The bureau's determination of facts states that its appraisal was "based on asset, or book value, adjusted to give effect to all other circumstances which exist with regard to this stock." A sale, at $244.48 per share, in January 1948, 3 1/2 years before decedent's death, of the interest of a daughter beneficiary of the 1936 trust was rejected by the bureau as too remote to be evidential of value; and a series of negotiations in November 1949 initiated by Theodore to have the company buy out the interests of his brother and sisters in the 1936 trust at $500 per share was considered of little evidential value since no sale was consummated, although that failure was apparently not because of disagreement upon value. The bureau discounted the book value $172.88, which is approximately 18%, in recognition of the minority position of the stock as influenced by Theodore's control and his dividend policy and the fact of the company's dependency upon two customers. The factor 18% was not used as such; the reduction of $172.88 from book value merely represented the Bureau's best judgment of the proper allowance to reflect the minority interest. Consideration was also given to the results of capitalizing average profits on a 15% basis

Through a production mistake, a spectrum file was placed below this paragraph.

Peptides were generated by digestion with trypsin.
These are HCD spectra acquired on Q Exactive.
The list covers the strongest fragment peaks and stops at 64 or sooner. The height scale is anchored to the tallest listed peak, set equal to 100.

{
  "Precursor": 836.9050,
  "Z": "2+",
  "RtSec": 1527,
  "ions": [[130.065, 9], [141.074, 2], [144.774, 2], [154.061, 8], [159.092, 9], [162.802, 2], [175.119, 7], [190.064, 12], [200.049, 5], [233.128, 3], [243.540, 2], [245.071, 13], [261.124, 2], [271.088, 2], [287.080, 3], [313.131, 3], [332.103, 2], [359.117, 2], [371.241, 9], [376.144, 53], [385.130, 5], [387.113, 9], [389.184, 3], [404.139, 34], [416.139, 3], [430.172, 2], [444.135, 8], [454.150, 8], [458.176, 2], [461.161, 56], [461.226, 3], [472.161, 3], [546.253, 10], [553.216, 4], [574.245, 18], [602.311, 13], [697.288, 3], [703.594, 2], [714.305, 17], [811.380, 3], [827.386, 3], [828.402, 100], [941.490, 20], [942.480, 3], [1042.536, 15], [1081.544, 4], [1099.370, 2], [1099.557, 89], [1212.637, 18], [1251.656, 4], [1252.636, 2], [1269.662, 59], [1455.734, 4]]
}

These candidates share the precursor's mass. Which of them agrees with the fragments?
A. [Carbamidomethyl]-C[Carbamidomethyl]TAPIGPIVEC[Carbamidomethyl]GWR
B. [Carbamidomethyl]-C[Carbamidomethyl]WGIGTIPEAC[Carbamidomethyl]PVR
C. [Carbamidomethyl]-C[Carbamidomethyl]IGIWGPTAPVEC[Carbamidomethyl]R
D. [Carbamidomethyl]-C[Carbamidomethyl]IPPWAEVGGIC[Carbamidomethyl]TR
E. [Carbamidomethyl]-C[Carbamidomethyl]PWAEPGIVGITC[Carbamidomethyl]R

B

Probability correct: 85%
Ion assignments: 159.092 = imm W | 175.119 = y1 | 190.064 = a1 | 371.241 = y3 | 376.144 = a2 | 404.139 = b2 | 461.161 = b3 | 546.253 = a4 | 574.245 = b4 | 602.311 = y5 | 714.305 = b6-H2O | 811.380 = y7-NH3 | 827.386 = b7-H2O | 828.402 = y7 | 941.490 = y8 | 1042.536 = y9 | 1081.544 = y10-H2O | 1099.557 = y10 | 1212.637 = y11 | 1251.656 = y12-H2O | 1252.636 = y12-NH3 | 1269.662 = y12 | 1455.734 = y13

[17 NJ Page 404]

and average dividends on a 6% basis which produced values of $867.19 and $616.42 respectively.